Location: 32.19 N, 70.34 W, somewhere in the North Atlantic, three days out of Beaufort, North Carolina.
“Done.” Jeremy put the iPad face down on the towel under the dodger. “We’ll have a new set of GRIBs in a few minutes. And Chris’ weather should be in the next time we check too. Did Julian text back yet?”
Primary source weather, interpreted weather, and a quick text-based conversation with our son midocean? Mind blown.
Midocean communications (of all sorts) via a tablet is a new thing for us. When we first left to go cruising on our Bristol Channel Cutter, Calypso, in 1994, weather reports were something you hopefully caught by listening to shortwave SSB radio broadcasts. The garbled monotone of the robotic November Mike November (the National Weather Service’s voice forecasts) required some degree of competence and interpretation to make sure you were understanding it correctly. You could also listen to Herb Hilgenberg (aka Southbound II) who broadcast from Bermuda to vessels on passage.
Adding an SSB transceiver and hooking a Pactor modem to the computer allowed us a level of access with no transcription required, from plain text of NOAA forecasts to GRIB files, with graphical representation of the wind forecast. (GRIB stands for Gridded Information in Binary, and it’s a concise data format used to display raw model data. It uses arrows and fletches in combination to show wind speed and direction.)
Fast forward to 2022, when access to GRIBs and interpreted text forecasts is something many of us take almost for granted in the era of the internet. Want weather? Fire up windy.com and you’ve got all you need, right at your fingertips, whenever you want. Need a text forecast? Go to the NWS and home in on your area. This works reasonably reliably when you’re in the U.S. and hooked to either land-based internet or your cell plan.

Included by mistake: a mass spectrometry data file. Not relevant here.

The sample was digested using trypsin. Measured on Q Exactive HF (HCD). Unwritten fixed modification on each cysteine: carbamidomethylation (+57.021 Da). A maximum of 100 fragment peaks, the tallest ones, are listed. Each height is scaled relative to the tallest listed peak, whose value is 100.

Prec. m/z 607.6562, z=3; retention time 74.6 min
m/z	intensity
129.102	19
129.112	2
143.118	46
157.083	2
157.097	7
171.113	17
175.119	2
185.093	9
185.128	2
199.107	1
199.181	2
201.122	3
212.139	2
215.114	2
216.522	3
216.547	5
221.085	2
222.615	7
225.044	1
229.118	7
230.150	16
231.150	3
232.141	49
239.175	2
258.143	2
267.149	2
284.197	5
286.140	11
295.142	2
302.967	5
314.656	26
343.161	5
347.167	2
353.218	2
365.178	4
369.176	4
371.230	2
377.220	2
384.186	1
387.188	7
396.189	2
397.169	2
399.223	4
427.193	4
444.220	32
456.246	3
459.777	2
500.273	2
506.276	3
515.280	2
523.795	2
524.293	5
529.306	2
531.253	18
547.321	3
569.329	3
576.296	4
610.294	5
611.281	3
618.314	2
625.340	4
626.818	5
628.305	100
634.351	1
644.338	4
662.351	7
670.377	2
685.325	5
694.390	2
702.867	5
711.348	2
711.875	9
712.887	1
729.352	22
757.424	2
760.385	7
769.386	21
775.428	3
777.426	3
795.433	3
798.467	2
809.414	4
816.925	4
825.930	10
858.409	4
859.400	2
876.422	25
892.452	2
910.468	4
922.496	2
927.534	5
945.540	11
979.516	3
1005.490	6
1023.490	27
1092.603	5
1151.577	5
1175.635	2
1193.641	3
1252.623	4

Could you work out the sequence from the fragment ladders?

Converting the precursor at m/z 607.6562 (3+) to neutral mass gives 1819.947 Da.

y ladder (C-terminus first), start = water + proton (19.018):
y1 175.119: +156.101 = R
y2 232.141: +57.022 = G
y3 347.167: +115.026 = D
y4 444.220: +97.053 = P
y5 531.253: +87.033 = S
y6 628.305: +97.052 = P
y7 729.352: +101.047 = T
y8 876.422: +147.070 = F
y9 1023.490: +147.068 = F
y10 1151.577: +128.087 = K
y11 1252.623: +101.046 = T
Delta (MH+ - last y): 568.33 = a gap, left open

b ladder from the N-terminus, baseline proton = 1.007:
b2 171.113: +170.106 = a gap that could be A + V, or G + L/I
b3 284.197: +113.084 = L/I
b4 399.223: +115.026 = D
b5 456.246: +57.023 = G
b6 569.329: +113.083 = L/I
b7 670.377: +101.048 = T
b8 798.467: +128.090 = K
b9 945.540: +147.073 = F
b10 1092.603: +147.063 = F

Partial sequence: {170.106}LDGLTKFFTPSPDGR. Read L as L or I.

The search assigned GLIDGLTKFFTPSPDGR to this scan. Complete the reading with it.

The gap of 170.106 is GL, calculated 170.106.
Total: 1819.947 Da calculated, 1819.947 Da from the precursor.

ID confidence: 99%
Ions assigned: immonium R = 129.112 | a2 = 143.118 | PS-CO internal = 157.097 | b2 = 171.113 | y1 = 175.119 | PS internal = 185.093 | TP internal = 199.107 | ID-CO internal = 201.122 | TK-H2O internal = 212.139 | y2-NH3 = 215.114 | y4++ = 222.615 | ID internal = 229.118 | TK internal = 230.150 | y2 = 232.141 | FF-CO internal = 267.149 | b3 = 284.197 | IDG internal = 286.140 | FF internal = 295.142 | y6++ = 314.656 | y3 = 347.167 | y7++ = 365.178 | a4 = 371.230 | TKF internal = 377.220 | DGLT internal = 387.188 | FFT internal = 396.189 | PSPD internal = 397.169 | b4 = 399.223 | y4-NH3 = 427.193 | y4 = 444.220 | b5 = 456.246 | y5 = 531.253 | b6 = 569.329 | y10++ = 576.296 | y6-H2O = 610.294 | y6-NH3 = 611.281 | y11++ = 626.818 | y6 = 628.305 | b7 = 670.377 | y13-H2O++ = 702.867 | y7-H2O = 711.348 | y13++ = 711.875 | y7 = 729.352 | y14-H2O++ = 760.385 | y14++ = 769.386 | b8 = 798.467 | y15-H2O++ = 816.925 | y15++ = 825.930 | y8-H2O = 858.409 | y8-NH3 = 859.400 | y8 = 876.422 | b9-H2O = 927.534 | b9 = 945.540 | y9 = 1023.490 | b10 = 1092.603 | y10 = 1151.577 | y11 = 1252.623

But what are the options when you’re offshore or in new countries, far from internet access or cell data plans?
There’s an ongoing conversation about Starlink, a mythically perfect combination of always available internet no matter where you are. The marine version comes at a cost most cruisers cannot fathom: $10,000 for the equipment and $5,000 a month for coverage. So, many cruisers are opting for the RV version. Choosing this for offshore communications means you are using it outside of the terms of service, which also means you’re running the risk of being cut off at any time.
That alone is what put Starlink beyond our comfort zone, or at least would make it not viable as a standalone option. Other very real considerations, especially on a small boat like ours, include the size of the standard antenna (20.5 inches by 12 inches) and the power draw (50-75 watts, about double what our refrigerator uses). We had to look for something else.
Getting the Weather
Communications are key to what’s arguably the most critical piece of information you need offshore—the weather. Many sailors sign up for a weather service that interprets the raw data and develops forecast and routing based on them; Chris Parker’s Marine Weather Center is a well-known example that provides weather and routing for thousands of individuals as well as the Salty Dawg Sailing Association’s annual rallies.